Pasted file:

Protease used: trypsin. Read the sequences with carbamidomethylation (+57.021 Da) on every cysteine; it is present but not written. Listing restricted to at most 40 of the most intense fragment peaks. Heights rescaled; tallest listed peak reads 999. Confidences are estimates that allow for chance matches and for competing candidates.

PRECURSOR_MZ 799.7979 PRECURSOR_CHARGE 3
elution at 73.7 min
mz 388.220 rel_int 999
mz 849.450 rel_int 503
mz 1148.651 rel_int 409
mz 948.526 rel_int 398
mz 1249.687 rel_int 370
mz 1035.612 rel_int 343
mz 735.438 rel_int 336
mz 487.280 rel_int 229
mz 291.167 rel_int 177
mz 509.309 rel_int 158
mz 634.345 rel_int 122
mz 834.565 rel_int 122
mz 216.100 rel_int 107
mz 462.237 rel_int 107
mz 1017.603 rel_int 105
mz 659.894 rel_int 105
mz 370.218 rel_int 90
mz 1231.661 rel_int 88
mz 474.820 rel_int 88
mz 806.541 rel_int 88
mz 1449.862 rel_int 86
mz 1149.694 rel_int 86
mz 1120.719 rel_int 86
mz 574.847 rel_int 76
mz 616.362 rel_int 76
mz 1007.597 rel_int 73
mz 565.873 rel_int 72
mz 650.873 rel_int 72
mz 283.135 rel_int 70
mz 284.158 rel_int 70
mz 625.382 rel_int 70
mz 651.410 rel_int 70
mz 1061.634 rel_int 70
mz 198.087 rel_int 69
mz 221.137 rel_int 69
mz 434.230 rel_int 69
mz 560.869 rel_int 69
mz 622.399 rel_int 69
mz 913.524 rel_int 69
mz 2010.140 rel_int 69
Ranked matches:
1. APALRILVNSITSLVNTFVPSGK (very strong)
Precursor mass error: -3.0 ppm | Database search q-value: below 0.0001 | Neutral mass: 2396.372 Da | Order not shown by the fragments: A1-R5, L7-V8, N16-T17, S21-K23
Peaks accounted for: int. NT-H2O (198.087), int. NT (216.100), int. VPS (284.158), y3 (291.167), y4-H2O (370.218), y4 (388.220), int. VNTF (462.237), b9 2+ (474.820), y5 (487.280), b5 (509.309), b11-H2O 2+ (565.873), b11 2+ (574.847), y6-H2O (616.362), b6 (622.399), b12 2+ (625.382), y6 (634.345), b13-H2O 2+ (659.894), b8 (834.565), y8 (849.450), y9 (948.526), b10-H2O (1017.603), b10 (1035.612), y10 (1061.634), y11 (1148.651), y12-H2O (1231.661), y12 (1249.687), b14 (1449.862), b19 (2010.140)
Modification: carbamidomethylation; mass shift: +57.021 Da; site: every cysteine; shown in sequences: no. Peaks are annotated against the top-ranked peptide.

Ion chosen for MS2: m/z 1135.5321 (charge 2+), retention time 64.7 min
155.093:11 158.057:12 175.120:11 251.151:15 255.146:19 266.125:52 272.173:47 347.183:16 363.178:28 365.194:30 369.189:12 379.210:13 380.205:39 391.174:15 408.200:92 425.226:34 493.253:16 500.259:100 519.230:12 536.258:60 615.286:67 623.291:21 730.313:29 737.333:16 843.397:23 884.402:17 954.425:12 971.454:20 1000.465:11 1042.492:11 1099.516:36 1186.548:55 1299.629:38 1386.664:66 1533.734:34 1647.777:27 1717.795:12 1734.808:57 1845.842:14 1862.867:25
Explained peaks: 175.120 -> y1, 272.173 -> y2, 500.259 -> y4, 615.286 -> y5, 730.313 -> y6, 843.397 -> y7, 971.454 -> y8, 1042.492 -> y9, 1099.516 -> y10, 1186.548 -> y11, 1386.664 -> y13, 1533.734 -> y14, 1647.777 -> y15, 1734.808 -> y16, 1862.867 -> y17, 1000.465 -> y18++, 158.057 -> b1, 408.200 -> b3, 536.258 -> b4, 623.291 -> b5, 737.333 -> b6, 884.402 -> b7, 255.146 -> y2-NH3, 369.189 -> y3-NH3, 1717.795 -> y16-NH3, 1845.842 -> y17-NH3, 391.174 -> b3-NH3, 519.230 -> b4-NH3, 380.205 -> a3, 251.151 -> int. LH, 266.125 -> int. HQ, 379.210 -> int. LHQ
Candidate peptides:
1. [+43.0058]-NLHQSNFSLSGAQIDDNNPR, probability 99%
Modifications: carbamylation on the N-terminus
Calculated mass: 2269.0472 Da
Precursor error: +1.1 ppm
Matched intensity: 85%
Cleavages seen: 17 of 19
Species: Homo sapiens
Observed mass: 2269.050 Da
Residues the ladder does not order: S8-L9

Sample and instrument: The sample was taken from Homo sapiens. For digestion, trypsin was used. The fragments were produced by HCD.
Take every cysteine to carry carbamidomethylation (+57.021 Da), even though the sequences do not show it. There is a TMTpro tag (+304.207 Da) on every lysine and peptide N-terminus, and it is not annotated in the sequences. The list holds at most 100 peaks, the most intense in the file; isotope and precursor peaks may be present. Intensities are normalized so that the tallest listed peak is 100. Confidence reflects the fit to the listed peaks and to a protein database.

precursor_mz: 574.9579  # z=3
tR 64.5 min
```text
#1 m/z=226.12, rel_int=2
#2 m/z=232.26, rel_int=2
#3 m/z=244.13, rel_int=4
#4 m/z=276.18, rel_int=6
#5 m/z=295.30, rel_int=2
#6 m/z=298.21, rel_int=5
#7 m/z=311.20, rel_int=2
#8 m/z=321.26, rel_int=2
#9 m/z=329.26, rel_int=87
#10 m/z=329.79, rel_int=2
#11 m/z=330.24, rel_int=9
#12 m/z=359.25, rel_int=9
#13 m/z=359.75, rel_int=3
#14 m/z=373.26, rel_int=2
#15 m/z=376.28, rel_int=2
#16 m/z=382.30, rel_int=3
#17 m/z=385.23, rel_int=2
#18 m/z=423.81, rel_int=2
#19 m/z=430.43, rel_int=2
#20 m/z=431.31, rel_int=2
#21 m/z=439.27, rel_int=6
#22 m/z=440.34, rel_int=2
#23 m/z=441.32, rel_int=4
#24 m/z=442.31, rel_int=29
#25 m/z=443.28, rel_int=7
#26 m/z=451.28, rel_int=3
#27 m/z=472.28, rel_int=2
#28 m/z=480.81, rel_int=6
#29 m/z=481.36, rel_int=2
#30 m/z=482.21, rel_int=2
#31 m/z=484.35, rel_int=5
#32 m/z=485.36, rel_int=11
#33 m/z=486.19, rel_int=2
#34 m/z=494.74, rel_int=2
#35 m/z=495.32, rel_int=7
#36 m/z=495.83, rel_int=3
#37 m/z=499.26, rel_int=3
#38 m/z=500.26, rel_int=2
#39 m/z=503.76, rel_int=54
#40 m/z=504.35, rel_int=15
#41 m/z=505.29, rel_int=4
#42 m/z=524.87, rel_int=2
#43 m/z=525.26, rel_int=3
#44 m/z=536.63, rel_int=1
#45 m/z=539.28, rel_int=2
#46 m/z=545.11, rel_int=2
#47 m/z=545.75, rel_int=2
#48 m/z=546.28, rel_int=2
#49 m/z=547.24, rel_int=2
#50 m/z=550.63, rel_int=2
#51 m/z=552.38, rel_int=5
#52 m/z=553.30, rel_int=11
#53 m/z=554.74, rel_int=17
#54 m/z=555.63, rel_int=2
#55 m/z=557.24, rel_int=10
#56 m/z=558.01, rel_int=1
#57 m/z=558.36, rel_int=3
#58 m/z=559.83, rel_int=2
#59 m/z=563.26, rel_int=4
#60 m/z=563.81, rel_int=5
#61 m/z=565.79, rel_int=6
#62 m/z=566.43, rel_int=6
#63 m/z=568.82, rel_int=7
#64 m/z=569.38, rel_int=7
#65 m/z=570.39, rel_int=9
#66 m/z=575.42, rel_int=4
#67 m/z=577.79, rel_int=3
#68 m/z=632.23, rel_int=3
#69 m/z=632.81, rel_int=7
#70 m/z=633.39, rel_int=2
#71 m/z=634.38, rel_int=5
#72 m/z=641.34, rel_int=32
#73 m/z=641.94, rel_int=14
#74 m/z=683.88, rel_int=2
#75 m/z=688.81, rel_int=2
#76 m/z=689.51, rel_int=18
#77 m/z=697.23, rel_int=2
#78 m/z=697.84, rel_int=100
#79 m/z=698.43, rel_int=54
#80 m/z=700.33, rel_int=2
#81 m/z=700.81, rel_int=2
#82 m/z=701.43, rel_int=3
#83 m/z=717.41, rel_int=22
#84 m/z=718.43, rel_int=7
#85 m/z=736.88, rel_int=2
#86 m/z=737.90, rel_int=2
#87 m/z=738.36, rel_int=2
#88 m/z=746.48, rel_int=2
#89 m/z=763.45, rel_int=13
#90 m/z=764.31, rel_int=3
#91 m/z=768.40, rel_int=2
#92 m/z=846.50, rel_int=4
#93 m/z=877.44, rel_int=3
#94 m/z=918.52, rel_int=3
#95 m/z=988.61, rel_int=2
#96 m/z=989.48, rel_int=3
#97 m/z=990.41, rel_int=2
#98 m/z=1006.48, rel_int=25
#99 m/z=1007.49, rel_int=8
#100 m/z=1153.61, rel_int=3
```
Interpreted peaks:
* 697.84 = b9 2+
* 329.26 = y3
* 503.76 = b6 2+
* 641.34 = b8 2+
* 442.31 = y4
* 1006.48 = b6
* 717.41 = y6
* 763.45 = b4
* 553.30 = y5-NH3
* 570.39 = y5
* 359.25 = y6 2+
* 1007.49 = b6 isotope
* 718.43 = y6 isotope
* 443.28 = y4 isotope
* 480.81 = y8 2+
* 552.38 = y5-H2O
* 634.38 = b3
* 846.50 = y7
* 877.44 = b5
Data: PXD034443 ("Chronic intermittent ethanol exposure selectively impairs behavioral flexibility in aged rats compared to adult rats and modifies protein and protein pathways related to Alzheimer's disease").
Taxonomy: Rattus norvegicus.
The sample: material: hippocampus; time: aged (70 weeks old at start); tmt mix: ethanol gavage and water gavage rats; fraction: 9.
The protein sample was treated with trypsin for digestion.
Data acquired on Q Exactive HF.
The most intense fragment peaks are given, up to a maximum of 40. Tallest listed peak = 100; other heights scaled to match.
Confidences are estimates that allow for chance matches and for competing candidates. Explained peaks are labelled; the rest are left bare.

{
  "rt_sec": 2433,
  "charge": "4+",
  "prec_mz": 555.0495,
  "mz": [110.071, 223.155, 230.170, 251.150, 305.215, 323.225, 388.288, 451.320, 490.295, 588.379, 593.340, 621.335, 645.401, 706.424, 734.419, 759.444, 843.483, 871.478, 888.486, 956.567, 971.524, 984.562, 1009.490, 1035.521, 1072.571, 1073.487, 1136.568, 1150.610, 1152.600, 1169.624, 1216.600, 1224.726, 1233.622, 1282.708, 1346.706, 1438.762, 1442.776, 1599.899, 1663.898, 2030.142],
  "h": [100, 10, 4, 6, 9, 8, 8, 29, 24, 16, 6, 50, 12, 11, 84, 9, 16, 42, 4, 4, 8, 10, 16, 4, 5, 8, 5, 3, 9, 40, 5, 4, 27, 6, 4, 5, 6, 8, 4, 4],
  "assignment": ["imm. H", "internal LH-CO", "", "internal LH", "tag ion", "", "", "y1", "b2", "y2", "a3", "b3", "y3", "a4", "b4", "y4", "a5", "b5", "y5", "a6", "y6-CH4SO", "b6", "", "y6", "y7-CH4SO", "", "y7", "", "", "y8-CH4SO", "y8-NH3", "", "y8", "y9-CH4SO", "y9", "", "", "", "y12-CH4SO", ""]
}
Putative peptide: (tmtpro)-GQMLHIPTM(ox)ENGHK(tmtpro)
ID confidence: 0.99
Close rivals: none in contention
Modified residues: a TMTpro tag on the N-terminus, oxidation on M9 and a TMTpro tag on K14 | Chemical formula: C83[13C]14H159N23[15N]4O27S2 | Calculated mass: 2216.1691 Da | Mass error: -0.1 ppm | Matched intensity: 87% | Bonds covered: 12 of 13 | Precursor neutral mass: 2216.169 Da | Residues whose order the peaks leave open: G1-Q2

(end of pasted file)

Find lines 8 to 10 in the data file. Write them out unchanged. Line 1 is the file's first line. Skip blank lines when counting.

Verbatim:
mz 1249.687 rel_int 370
mz 1035.612 rel_int 343
mz 735.438 rel_int 336